Don’t overlook Baltimore

There are reasons it’s also known as Charm City. Or, as they say of neighboring D.C., it has Northern charm combined with Southern inefficiency. By the way, don’t blame me for that perspective.

USS Constellation, built in 1855, graces the Inner Harbor. (Photo via Wikimedia)
  1. Baseball great Babe Ruth was born here (1895) and poet Edgar Allan Poe died a drunk on its streets (1849).
  2. Speaking of baseball, the Camden Yard ballpark spurred the return of smaller professional arenas to central cities across the continent. Now, if the Birds could only fly higher than the Yankees or Red Sox in their division. They really are doomed in that association.
  3. Speaking of birds, the Baltimore Oriole got its name because its colors resembled those of the coat of arms of Maryland founder Lord Calvert. I have no idea about their religion, but he was an advocate of religious liberty.
  4. The port was second only to Ellis Island in the number of immigrant arrivals in the 19th century. And while the city sits below the Mason-Dixon line and has a Southern outlook, it also has a strong German presence and Northern connection strengthened by the Baltimore & Ohio train tracks.
  5. With his profits from those rails, Quaker Johns Hopkins founded the nation’s first research university in 1876. Today it and its related hospital and institutions are the state’s largest employer.
  6. The metro area is also home to McCormick spices. You can smell it in the humid spring air.
  7. The National Aquarium crowns the redevelopment of the Inner Harbor as a popular destination. The waterfront is also graced by the tall-masted USS Constellation of Civil War glory.
  8. American Methodism was founded in 1784 at the site of today’s Lovely Lane church. And a 1789 conference at Old Otterbein Church led to the formation of the United Brethren denomination of German-Americans (it merged in 1968 with the Methodists, giving them the “United” in today’s name). Also in 1789, the nation’s first Roman Catholic archdiocese was founded in the city; its cathedral was finished in 1821. It even produced a saint, I believe.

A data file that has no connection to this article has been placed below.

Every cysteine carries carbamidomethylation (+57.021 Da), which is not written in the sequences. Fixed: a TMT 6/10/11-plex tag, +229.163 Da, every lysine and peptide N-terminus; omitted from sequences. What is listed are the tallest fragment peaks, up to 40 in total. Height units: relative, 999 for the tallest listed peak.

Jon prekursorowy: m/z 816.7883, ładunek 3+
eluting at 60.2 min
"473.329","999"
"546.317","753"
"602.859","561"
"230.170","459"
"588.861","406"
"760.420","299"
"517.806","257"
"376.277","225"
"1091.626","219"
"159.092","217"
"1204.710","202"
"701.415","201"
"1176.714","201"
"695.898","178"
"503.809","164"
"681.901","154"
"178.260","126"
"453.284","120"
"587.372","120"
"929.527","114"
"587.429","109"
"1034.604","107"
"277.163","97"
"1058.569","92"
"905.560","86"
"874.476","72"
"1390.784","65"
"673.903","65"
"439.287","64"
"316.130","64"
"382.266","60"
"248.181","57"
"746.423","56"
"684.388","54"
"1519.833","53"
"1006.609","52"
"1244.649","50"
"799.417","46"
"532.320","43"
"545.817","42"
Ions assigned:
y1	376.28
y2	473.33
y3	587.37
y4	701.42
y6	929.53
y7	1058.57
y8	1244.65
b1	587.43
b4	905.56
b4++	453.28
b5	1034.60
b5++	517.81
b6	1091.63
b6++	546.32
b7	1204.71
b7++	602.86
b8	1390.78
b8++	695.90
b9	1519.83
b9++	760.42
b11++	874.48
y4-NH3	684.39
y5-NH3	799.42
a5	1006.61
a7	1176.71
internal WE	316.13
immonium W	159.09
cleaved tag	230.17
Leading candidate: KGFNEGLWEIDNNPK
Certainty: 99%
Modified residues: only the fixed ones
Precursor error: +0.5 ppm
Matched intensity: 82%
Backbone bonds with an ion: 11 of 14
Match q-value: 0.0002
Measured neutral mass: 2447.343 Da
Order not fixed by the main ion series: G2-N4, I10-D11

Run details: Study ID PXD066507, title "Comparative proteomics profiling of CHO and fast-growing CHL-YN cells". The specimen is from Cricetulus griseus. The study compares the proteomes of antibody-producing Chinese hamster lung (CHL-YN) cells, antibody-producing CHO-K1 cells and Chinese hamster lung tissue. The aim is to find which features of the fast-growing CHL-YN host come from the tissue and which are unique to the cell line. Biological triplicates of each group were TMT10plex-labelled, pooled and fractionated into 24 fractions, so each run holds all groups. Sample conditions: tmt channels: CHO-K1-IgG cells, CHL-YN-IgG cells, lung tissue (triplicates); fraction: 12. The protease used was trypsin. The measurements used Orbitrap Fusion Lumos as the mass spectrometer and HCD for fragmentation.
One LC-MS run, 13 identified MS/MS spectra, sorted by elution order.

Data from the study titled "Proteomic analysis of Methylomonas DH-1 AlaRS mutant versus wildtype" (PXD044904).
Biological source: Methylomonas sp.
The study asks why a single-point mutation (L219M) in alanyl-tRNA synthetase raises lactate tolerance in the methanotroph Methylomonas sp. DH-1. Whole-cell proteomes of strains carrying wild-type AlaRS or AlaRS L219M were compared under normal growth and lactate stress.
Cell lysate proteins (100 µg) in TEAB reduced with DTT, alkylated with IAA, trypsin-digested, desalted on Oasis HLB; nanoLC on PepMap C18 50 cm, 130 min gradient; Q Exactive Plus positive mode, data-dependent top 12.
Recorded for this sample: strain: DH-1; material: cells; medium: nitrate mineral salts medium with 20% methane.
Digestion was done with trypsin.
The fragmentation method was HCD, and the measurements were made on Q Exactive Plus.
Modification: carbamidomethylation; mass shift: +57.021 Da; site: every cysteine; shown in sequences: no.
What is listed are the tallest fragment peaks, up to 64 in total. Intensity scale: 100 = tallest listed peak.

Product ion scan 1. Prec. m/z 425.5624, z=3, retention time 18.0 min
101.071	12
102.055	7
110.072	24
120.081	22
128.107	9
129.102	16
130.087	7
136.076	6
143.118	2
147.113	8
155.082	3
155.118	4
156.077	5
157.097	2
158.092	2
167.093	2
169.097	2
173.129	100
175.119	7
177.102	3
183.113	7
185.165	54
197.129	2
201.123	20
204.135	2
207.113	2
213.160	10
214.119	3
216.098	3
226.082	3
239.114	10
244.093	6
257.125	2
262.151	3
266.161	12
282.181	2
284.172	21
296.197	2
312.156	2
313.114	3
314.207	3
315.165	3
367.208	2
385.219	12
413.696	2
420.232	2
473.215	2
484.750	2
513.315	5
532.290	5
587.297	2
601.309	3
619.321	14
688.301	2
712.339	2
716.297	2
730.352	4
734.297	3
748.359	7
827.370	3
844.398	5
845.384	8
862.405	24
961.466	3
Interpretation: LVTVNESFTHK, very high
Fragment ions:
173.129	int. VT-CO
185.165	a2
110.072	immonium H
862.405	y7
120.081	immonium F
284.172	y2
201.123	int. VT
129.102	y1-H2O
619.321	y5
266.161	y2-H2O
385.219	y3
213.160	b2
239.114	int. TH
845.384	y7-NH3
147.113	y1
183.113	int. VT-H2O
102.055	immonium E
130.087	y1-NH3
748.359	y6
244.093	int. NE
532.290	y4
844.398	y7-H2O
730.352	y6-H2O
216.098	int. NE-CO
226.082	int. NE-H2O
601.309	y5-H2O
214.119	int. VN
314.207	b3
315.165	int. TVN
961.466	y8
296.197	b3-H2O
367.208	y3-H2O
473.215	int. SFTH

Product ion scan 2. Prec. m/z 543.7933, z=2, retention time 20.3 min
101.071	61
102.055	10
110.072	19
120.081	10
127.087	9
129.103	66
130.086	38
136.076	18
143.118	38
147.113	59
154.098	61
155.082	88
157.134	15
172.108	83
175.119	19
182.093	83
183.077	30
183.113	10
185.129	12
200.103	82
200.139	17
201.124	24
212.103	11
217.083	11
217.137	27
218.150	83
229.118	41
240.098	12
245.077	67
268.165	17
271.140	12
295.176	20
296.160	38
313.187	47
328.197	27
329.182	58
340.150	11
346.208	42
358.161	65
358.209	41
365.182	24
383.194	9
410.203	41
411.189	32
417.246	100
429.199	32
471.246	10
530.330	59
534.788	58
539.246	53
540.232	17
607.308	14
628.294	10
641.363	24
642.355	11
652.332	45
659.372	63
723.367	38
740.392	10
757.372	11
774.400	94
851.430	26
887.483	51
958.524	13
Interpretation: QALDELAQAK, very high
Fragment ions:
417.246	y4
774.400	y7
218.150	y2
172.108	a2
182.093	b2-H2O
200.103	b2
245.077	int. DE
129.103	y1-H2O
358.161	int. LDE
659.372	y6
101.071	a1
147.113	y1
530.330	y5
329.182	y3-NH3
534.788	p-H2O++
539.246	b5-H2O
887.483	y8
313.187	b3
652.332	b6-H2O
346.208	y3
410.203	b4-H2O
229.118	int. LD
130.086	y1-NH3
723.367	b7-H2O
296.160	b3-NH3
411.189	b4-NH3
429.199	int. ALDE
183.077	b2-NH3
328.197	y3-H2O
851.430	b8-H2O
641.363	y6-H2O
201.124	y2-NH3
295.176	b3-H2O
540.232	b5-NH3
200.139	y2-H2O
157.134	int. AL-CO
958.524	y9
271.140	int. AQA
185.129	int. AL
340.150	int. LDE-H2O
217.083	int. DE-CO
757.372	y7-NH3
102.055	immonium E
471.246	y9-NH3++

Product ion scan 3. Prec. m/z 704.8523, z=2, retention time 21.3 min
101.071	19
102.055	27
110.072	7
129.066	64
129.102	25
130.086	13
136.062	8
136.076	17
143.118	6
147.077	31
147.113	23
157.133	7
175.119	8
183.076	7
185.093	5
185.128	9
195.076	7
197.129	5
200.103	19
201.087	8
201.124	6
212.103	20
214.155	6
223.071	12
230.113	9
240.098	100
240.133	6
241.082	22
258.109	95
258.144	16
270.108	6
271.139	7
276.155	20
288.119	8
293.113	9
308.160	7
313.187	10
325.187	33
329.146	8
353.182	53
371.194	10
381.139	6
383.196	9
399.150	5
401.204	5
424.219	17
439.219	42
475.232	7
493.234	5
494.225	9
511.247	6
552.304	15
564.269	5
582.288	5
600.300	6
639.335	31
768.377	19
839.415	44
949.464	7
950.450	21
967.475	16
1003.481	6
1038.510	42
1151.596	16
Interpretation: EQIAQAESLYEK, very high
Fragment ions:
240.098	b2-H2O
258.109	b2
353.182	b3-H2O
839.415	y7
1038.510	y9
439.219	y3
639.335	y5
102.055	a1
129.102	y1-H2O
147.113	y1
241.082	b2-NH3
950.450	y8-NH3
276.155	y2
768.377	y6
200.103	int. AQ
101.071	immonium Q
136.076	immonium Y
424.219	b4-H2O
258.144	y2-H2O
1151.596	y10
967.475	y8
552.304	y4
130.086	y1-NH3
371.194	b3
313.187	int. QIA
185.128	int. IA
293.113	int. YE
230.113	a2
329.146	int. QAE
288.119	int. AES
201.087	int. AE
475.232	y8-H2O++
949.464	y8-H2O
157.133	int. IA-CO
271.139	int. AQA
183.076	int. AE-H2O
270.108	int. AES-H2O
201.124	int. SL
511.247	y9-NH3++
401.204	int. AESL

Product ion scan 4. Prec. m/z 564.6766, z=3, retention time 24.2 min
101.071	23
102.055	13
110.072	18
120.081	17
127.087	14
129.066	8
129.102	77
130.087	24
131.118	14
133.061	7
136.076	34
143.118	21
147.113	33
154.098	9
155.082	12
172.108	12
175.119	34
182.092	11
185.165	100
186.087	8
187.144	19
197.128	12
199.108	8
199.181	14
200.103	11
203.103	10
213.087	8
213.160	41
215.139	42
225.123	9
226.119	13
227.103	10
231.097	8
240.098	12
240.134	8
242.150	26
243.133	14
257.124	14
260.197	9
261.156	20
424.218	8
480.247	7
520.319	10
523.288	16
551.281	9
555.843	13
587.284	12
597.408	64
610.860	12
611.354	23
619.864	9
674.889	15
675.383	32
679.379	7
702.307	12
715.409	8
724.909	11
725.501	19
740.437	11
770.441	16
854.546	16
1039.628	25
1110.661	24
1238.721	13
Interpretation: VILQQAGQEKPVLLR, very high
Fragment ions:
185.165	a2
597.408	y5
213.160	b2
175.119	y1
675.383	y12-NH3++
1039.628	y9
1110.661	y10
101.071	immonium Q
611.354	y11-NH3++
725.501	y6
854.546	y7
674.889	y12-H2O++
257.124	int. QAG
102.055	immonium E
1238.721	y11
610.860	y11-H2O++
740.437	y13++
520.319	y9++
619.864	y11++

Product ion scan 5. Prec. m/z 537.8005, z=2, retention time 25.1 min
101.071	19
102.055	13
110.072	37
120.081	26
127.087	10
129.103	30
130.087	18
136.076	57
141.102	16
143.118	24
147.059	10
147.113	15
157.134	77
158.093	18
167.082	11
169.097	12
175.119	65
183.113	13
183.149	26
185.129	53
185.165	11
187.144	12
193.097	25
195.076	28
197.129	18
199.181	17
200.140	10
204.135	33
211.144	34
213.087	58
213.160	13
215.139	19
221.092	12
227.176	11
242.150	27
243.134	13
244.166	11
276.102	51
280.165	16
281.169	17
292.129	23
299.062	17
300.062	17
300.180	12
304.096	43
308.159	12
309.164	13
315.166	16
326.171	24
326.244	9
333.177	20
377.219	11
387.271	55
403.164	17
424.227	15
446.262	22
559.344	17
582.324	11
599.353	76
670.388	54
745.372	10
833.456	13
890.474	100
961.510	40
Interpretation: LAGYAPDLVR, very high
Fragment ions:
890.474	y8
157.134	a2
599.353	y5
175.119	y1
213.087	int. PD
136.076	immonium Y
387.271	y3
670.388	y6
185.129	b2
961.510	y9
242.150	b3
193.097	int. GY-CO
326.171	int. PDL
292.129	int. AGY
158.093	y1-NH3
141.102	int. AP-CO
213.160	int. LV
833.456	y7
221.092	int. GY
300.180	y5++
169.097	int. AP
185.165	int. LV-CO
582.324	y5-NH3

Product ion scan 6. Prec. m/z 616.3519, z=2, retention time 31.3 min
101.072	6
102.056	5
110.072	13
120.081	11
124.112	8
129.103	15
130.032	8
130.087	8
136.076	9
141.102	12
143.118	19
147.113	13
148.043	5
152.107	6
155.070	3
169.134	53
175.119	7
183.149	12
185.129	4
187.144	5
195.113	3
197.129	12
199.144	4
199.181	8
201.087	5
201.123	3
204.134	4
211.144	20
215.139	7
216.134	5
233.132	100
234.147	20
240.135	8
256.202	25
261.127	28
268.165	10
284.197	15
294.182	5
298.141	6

9. A flag waving over Fort McHenry during the War of 1812 inspired Francis Scott Key to write the lyrics to the National Anthem, the one that was much in the air yesterday, but the music’s from a much older British drinking song. How ironic, especially since it challenges even the most professional singers.
  10. The city doesn’t show up in my fiction, despite my living in the inner city’s Bolton Hill and suburban Owings Mills for three years. Even if the place is so hot and humid you have to turn on your air conditioner on the same day you turn off your furnace. Or, as they say of neighboring Worshington, it’s built over a swamp you know.

Speaking from the left, far from my starting point

Great ideas remain the heart of a revolution. The kind that strike the core of one’s being and inspire action.

They must have a foundation in irrevocable reality if they’re to succeed in the long run.

Not lies, which are shifting sands. Or dreams, which float far from their anchors. Instead, some touchstone that resonates and holds fast, even on the great prairie.

And that’s it, for now.

Carry on.

Respectfully, I hope. Or else.

Lovely and Corky

not exactly anywhere dutiful in all my difficulty gearing up for minor chores regular folks seem to enjoy defining their lives thereby at least scrubbing their ass break back to poverty, Dharma! would be scouring the bathtub one morning or a manuscript or adding oil to the leaky BMW such a thrill put aside long enough it evaporates two months overdue or just punctuates existence, the vacuum of rooms of the mind or the plate and so if one makes other things wait, yes, the grass grows or leaves fall in all that running as in down some sewer of household drain, so how would you handle a valet or fulltime maid

New phone, just as my old camera was dying

Just putting those two items in the same line sends me spinning, as if it’s natural they should ever be synonymous.

Let me proclaim I’m a true conservative, unlike those pretenders using that label. Not that I’m ever confined to tradition.

Take gift-giving in our household, for example, it doesn’t always happen on the intended date, whether Christmas or birthday. And I should point out (again), that it’s often a conspiratorial effort.